The Crime Commission will support a budget proposal to request funds for additional probation and parole positions in the Department of Corrections and juvenile probation officers in the Department of Juvenile Justice to enhance supervision of sex offenders living in the community. Additionally, the Crime Commission will request funds for polygraph testing of supervised sex offenders.
The Task Force studied the efficacy of sex offender treatment. There was consensus that certain sex offenders were not appropriate for treatment; however, the Task Force recommended that treatment be provided to those offenders who are assessed and deemed to be amenable to treatment.
The Crime Commission will support a budget amendment to reinstate the two therapeutic communities for sex offender treatment in the Department of Corrections.
The Task Force worked on the development of a risk assessment instrument to determine the level of risk a sex offender poses in the community. This instrument can be used pending release by jail and prison personnel to determine the level of risk a sex offender presents and to assist in making the appropriate post incarceration plan to minimize re-offense. It can be used to determine the level of notification that should be used when a sex offender is released. Implementation of the use of the instrument this year provides an opportunity to determine its effectiveness and to make the necessary adjustments for use with the notification legislation which will be introduced in 1998.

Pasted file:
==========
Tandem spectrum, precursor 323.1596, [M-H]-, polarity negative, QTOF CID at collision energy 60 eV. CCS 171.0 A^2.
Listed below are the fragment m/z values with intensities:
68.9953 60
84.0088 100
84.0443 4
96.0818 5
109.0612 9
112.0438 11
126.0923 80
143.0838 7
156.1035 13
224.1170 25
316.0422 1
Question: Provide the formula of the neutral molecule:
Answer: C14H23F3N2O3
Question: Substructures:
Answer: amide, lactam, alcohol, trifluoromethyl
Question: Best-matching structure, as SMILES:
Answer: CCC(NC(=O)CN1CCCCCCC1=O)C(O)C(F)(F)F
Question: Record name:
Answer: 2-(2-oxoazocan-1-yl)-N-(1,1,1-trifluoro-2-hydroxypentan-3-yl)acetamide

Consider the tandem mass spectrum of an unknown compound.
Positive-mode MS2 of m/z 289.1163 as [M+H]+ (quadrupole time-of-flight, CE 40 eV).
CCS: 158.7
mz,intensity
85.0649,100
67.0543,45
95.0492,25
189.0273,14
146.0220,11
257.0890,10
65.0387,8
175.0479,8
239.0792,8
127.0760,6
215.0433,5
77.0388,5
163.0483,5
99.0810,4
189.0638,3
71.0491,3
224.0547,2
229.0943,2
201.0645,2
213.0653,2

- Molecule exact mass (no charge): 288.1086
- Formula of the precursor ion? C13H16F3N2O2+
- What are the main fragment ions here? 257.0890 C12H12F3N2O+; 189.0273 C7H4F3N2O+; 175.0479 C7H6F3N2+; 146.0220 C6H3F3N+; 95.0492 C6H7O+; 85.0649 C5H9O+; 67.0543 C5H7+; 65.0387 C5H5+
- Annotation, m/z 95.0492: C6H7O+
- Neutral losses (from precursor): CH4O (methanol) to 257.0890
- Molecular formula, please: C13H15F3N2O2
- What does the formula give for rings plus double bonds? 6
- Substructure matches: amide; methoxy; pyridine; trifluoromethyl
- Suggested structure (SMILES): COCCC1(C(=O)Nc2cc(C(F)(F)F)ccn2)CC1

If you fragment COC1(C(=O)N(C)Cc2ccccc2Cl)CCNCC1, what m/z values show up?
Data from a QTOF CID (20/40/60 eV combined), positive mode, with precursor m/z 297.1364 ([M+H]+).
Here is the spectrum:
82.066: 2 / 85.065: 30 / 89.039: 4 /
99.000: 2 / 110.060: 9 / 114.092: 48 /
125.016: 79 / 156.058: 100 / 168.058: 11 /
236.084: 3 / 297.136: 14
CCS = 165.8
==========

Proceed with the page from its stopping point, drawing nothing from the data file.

The Crime Commission recommends that the Department of Corrections utilize the risk assessment instrument developed by the Task Force on "Megan's Law" on sex offenders due to be released in the next year. The Commission recommends that the University of Virginia Institute for Law, Psychiatry, and Public Policy conduct an evaluation of the instrument in collaboration with the Department of Corrections.
Intensive supervision, notification, and other strategies used to protect children from predatory sex offenders are not the sole solution to insuring the protection of a vulnerable population. Children must be taught to recognize dangerous signs and take self protective measures. The Department of Education has used a program, "Hugs and Kisses", to teach young children to recognize inappropriate behavior of some adults which may lead to child molestation. This program should be made widely available with the necessary follow-up discussion to enhance Virginia's children ability to protect themselves.
The Department of Education should make available to all school age children information on inappropriate behavior which could lead to child molestation. "Hugs and Kisses" is one program which has been used effectively and should be considered for expansion.
The Task Force considered the fiscal impact of the issues under consideration and the anticipated availability of revenue in the next year. These factors were a part of the decision of the Task Force to address this complex issue in a manner which would have the potential for enhancing public safety in a sound, cost effective manner and minimize the opportunity for unintended adverse consequences.